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Abstract #0196

Relaxometry of Bacterially Derived Organelles: A Novel Class of MRI Contrast Agent for Cell Labeling and Tracking

Kimberly Brewer 1 , Rehan Ali 2 , James A Rioux 1 , Sui Seng Tee 1 , Alexey Bazarov 2 , Suleyman Felek 2 , Caleb Bell 2 , and Brian K Rutt 1

1 Radiology, Molecular Imaging Program, Stanford University, Stanford, California, United States, 2 Bell Biosystems Inc, Palo Alto, California, United States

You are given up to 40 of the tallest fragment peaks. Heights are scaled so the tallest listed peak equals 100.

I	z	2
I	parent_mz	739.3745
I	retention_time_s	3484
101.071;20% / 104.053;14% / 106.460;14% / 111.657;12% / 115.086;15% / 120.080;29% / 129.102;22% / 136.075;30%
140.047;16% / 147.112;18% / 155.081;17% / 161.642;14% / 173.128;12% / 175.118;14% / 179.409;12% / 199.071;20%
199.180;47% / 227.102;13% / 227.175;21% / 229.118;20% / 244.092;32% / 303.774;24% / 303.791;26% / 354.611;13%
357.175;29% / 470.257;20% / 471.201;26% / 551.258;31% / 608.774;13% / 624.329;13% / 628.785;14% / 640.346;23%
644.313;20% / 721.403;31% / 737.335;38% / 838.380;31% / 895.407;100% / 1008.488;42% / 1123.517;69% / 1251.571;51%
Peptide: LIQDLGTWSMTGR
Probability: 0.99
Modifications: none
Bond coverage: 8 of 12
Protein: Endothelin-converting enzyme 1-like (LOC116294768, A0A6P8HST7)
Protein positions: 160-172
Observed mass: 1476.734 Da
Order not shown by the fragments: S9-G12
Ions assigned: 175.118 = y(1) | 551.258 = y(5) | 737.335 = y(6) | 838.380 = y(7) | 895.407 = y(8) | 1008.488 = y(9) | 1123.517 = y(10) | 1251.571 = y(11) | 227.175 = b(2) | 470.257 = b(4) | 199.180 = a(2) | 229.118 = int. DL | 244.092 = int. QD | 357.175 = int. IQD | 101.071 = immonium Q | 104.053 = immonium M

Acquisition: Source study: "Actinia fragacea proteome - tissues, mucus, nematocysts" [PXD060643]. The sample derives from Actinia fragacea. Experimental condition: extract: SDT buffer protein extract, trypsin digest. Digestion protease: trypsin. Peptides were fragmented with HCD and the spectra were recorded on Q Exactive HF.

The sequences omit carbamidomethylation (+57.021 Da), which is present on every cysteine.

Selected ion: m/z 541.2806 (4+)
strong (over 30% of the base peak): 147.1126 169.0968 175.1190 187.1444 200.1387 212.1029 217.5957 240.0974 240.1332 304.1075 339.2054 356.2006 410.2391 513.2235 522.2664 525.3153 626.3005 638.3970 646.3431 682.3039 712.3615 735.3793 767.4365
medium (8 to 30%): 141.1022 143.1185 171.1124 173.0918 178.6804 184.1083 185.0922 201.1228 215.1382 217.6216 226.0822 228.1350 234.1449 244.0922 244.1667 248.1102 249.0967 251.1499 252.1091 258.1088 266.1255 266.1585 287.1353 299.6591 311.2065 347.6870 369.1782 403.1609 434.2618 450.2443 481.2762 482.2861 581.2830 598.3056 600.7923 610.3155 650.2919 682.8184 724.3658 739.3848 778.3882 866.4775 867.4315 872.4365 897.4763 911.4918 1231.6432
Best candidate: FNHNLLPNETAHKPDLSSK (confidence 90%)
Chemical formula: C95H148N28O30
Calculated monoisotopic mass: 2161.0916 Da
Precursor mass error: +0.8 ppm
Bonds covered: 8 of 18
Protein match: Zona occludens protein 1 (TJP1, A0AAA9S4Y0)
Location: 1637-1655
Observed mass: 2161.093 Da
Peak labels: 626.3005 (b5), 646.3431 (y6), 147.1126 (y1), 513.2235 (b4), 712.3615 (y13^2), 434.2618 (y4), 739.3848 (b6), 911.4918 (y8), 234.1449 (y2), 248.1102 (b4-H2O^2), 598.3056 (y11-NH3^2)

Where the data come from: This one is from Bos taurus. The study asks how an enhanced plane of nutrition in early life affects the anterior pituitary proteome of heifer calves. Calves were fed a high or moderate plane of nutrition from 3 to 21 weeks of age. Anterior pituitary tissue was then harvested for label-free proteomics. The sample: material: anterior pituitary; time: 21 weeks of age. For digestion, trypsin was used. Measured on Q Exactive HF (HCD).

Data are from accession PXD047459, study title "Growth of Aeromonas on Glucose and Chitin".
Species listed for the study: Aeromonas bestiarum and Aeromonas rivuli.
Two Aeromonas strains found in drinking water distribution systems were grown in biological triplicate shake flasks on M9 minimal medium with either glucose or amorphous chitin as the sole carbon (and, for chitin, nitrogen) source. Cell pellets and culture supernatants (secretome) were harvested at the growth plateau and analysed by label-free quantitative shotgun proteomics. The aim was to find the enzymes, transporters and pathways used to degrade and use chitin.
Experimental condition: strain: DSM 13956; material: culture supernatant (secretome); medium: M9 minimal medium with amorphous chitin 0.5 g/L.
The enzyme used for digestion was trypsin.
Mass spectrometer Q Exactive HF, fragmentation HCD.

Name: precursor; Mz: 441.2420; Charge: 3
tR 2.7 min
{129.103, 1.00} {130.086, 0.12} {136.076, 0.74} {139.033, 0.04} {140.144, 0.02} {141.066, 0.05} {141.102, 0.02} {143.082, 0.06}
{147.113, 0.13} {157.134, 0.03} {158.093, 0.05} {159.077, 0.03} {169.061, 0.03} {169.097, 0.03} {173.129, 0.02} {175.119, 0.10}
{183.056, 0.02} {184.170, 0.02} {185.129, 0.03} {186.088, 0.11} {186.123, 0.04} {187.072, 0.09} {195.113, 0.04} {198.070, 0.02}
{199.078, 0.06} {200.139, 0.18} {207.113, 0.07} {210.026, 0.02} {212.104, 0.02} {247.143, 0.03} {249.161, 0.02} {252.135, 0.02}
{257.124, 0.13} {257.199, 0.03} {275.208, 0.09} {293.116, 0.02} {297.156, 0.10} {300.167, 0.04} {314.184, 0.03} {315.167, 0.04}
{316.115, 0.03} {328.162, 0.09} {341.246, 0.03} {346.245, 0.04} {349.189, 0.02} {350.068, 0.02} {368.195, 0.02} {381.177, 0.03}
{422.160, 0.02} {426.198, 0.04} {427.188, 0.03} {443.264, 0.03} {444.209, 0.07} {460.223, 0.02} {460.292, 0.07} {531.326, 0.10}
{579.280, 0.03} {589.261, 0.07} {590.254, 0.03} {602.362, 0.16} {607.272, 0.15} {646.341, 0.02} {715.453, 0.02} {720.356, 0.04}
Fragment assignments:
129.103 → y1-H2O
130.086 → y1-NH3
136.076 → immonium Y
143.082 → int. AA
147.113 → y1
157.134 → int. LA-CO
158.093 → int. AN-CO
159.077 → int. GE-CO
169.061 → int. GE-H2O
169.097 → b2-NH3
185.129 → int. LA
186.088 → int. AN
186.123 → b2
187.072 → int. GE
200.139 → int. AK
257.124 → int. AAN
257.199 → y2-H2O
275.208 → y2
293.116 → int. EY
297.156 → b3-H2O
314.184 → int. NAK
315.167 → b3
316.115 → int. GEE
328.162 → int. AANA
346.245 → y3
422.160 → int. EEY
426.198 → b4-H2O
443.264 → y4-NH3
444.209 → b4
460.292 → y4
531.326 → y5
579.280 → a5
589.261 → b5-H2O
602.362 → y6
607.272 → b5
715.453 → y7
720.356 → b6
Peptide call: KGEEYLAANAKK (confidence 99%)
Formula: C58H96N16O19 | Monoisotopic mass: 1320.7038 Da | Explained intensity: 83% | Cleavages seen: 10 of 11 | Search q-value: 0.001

Bacterial-derived pseudo-organelles, Magnelles, were recently developed as a novel, magnetite-based MRI contrast agent. Since Magnelles were derived from magnetotactic bacteria, they have the ability to self-replicate, making them interesting candidates for labeling and longitudinal evaluation of cells. This is crucial for applications such as evaluation of stem cell and other cell-based therapies. We characterized the MRI relaxivity properties (both r1 and r2) of Magnelles, their cell loading and ex vivo imaging characteristics using a model breast cancer cell line. Magnelles were found to have similar r2 relaxivity values to conventional SPIO agents and demonstrated strong MR contrast for implanted cells.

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